Since the beginning of this year, equity markets have advanced as inflation and economic growth expectations improved in the US However, despite this uptick, commodity prices have been moving in the opposite direction (Figure 1).
Commodities Left Behind
(Fig. 1) Stocks versus commodities.
July 25, 2022, through July 24, 2023. Past performance is not a reliable indicator of future performance. Sources: Bloomberg Finance L.P., S&P, and MSCI. See Additional Disclosures.
Commodities, which are highly sensitive to global economic growth, have been weighed down by elevated recession risks, especially outside the US Demand has also been muted due to considerable weakness in the Chinese property market and a surprisingly mild winter, particularly in Europe, which reduced the need for natural gas and oil. Meanwhile, the supply impact of Russia’s invasion of Ukraine has been more moderate than expected.
But these headwinds may be fading as energy sector fundamentals improve. China has recently signalled its intention to provide more support to its property market, and Russia’s decision to prevent grain exports through the Black Sea could be disruptive to some global economies. Valuations for commodity‑related equities have therefore become attractive (Figure 2).
Energy Stock Valuations Are Attractive
(Fig. 2) Monthly valuation percentiles over the past 30 years.
July 30, 1993, through June 30, 2023. Actual outcomes may differ materially from estimates. Valuation is calculated as next 12 months price-to-earnings (P/E) ratios. Sources: Bloomberg Finance L.P. and S&P. See Additional Disclosures.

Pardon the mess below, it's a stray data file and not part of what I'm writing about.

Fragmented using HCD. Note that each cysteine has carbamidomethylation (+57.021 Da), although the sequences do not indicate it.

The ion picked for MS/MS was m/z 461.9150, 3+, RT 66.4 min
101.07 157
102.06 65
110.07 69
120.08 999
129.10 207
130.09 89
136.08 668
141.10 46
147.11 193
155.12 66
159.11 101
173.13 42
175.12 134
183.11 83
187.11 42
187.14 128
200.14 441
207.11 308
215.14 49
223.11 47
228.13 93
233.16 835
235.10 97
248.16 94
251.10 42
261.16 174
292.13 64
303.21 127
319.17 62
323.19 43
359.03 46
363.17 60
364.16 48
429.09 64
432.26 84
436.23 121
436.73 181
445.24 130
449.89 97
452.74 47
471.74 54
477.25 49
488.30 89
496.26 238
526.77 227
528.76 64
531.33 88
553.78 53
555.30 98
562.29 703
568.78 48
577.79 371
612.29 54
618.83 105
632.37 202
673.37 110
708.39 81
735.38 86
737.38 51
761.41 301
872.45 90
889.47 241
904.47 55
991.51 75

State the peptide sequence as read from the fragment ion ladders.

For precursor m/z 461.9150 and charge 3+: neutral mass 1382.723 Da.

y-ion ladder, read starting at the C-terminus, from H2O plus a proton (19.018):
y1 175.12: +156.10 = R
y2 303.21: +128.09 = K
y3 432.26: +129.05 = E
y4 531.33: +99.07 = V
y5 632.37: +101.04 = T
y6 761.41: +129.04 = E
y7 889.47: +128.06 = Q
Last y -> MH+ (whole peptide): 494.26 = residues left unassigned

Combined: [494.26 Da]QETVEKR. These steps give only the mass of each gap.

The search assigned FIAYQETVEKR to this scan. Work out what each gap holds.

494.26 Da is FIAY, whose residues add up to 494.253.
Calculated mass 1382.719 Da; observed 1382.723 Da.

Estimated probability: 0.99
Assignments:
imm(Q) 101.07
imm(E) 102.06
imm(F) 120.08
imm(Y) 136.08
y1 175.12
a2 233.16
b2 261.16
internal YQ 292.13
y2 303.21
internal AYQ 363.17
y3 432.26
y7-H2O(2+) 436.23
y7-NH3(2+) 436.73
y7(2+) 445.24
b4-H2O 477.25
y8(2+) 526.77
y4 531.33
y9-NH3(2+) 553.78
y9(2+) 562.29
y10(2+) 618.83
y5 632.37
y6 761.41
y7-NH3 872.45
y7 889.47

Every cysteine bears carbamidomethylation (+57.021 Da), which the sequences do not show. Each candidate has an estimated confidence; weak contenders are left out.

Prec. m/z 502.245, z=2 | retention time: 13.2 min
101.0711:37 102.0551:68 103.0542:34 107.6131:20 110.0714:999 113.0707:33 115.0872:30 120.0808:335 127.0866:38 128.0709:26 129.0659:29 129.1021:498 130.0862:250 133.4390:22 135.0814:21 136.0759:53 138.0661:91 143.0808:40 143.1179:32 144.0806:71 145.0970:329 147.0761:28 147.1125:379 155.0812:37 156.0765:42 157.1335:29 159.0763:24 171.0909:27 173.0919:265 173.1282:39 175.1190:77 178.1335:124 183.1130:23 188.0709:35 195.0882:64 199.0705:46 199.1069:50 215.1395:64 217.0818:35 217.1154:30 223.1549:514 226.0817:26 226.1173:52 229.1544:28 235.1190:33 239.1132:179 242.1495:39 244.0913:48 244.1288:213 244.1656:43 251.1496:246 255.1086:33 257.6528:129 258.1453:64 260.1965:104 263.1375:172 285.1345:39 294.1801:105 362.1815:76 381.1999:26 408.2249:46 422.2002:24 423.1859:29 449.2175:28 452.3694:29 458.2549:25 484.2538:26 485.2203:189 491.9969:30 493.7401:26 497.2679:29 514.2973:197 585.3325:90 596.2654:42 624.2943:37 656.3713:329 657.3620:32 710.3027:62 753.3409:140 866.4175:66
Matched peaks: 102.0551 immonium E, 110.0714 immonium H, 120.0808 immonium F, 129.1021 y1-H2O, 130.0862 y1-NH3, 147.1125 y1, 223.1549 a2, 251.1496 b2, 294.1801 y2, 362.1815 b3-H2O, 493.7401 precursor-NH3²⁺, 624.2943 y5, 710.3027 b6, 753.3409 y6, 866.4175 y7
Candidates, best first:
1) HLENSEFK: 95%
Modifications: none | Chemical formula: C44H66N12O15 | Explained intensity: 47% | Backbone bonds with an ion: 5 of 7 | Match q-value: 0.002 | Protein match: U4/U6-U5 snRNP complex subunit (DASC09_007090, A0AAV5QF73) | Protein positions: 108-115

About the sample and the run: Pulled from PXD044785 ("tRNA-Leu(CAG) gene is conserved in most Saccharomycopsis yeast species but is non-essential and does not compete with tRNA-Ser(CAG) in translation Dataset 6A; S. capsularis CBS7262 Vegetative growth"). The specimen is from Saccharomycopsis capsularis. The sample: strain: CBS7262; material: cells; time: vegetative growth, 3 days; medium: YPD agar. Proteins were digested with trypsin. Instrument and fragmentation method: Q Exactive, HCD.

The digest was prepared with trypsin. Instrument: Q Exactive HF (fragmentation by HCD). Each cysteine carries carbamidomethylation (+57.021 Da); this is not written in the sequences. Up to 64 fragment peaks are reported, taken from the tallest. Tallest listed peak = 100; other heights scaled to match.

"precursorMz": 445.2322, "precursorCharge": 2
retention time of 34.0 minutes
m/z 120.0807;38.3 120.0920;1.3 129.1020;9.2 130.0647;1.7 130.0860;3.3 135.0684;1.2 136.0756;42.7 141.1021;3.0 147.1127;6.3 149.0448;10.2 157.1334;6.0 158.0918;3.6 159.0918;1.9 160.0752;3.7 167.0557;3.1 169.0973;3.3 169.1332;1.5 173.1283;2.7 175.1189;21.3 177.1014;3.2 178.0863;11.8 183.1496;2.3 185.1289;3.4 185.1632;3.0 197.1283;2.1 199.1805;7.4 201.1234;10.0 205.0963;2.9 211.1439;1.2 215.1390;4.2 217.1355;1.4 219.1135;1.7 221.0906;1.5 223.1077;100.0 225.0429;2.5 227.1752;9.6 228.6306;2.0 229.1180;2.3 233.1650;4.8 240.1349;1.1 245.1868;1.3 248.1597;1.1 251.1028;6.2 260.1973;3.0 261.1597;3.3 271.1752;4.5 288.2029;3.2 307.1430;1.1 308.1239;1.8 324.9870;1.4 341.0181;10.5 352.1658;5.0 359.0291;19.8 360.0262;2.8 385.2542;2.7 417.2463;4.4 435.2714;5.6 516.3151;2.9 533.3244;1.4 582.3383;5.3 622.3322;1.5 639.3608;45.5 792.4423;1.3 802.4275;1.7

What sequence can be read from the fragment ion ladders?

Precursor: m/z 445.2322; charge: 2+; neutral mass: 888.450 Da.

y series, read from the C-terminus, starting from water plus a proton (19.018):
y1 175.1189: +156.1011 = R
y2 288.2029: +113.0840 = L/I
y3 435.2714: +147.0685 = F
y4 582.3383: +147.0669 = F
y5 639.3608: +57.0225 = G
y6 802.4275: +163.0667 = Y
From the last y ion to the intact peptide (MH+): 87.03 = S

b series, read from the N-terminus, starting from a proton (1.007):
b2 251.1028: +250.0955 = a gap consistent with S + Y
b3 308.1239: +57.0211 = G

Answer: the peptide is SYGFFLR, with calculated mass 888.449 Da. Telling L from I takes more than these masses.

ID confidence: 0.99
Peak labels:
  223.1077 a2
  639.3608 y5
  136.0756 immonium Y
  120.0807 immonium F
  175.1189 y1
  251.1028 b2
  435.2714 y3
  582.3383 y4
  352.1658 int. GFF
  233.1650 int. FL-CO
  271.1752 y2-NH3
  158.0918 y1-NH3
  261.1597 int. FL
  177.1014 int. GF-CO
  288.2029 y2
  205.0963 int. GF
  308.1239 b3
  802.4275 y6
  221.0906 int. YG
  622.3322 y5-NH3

Further, the number of active oil and gas rigs—a useful predictor of energy supply trends—has been decreasing at an accelerated pace since February, an indication that energy supply levels may be peaking. With this backdrop, the commodities sector is likely to benefit amid strong demand and limited supply.
Inflation could also boost commodity‑related equities. Although inflation seems to be moderating in the near term, there are concerns that prices could rebound and surge higher, as they did during the early 1980s when the Federal Reserve eased restrictive monetary policy prematurely. As a result, our Asset Allocation Committee recently increased its allocation to real assets, which include a large allocation to commodity‑related equities.
Author: Tim Murray is a capital markets analyst in the Multi-Asset division at T. Rowe Price.. To find out more contact your financial adviser.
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